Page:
Dreams of glory die quick death
Fred, my commercial real estate
agent, was coming by. He said he had some very exciting information for me.
I could hardly wait.
I was in the parking lot when he drove in. I remembered the
same scene from eight years earlier, the glory days, when Fred drove up in
his shiny new aqua-blue Porsche Carrera. He had been pocketing commissions
left and right, including a few from me, and was eager to show off the new
toy his clients had purchased for him.
It was now eight years later, and much had changed. Except, of
course, the car Ė he still has it. And itís still aqua-blue, I think. It
was hard to tell under the dirt and dents.
Poor Fred. The commissions that came so reguluarly in the glory
days have disappeared. Never an easy business, commercial real estate has
become an even bloodier battleground in recent years. Fred and his car have
survived, but barely.
He rattled to a stop and kicked open the door of his Porsche.
Exchanging pleasantries, I escorted him to my office.
"So, whatís this exciting news?" I asked.
"I have a tremendous opportunity for you," Fred said.
"Itís a sizable investment, but itís a once-in-a-lifetime
There was that word again Ė opportunity. Iím a sucker for
it. Carpe diem Ė seize the day. Reach out and take the opportunity
before it passes you by.
I was definitely interested. Just then, a little bird appeared
on my shoulder. Whispering in my ear, it chirped, "Nick, you have no
I reached and swatted it right out the window. I turned back to
Fred. "Give me some details."
I think I shocked him with my level of interest. His eyes
brightened. He sat up a little straighter and brushed some lint off his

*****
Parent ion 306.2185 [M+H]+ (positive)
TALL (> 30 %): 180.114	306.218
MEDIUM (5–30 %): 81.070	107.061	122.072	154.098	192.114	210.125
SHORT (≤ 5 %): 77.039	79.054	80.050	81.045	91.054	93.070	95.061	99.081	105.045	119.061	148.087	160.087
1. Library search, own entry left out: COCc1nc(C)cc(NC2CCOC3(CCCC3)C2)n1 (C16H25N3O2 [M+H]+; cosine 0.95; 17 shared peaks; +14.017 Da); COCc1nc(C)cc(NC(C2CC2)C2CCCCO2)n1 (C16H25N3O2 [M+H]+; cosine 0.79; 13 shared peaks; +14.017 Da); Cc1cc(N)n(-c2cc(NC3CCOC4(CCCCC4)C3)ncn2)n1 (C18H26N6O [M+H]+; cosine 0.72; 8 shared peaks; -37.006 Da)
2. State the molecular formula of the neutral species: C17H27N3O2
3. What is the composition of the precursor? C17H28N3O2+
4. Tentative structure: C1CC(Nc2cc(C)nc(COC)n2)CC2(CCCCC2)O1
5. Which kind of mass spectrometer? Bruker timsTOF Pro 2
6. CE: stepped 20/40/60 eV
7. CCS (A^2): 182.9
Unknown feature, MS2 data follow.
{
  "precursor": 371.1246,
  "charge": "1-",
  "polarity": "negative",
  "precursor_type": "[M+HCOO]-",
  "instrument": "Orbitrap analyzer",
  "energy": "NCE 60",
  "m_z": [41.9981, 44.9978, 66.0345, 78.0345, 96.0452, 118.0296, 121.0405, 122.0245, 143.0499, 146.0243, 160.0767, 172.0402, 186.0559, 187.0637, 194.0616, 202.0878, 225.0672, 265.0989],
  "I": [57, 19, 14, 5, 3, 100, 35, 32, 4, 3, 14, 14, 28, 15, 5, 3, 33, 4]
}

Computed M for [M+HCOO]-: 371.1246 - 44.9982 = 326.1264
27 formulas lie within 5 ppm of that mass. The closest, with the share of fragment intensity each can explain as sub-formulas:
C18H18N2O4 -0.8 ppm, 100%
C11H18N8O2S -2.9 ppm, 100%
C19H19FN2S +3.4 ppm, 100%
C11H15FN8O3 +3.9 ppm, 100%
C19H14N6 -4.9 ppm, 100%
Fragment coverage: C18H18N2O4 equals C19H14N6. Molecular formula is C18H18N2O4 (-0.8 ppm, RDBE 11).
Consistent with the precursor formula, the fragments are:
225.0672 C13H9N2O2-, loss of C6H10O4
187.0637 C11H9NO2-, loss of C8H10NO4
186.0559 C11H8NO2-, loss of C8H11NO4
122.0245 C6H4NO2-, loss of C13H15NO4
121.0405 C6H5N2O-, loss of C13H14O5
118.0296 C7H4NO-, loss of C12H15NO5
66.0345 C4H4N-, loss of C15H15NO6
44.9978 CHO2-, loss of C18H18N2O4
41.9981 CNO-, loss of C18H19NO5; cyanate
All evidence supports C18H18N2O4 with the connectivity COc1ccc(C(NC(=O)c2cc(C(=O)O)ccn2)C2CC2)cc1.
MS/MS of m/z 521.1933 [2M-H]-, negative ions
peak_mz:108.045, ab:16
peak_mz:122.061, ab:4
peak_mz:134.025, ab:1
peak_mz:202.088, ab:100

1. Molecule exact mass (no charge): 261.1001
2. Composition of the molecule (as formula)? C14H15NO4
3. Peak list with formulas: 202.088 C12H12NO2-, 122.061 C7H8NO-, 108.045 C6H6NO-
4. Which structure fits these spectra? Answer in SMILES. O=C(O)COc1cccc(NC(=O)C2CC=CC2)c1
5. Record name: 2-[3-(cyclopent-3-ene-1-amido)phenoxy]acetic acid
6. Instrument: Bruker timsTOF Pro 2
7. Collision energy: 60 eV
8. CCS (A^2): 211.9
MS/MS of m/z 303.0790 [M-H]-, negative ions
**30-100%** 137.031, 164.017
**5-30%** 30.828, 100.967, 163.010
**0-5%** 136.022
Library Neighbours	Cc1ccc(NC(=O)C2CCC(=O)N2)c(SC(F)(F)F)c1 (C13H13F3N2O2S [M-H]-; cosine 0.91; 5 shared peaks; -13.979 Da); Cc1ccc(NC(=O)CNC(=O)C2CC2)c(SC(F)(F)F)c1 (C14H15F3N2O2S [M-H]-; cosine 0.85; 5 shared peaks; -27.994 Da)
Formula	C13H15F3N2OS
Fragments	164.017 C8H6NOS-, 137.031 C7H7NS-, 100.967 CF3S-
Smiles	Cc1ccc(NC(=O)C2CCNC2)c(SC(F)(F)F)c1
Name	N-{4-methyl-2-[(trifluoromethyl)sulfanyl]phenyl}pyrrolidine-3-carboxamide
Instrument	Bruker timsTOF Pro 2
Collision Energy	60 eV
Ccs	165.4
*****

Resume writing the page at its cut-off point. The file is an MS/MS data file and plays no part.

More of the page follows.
He finished reciting the key details of the opportunity, and I
realized this was indeed a chance to fulfill a long-standing ambition. The
bird flew back in the window but was scared back by my threatening look.
"It sounds very interesting," I said. "Let me go take a look
at the location and Iíll get back to you in a couple of days."
I could see Fred was still a little stunned by my exuberance.
Rubbing the nubs on his face where he had missed shaving, he solemnly asked
me if I felt I had the financial wherewithal to put together the deal.
The little bird was back, and it was twice the size. I still
managed to slap it off my shoulder, right in mid-sentence.
"It will be tough," I said. "But if the
opportunity is what you say it is, Iíll find a way."
After Fred left, I sat in my office envisioning the realization
of this opportunity. I could see income pouring in, and I was the toast of
the neighborhood following the tasteful remodeling.
As my excitement grew, I felt a weight on my shoulder again. It
was a pterodactyl. "You big dope," it cawed. "You have no
With much effort, I unhinged its claws and shoved it out the
window. This was no time for introspection.
On my way home that evening, I dropped by the property. It was
everything I had hoped it would be. It was indeed an opportunity that comes
along ever so rarely.
I walked around for quite some time, inspecting, planning,
dreaming. Then I went back to my car, parked across the street, and
fantasized some more.
Eventually, my thoughts turned to financing. I had some ideas,
obviously, and now it was time to explore them. I was having trouble
concentrating, though, because there was an elephant on my shoulder.
As it trumpeted rude comments about my economic condition into
my ear, it was obvious this subconscious behemoth was here to stay. I slowly
began to diffuse the dream, and by morning both the elephant and the
opportunity were history.
"Sorry, Fred," I said when I called with the bad
news, "but I have no money."
He wasnít surprised. In the old days, I might have found the
money, but not anymore. "What about the great opportunity?" he
"As John D. Rockefeller said," I replied, "every
opportunity implies an obligation."
I think I heard Fred whimpering.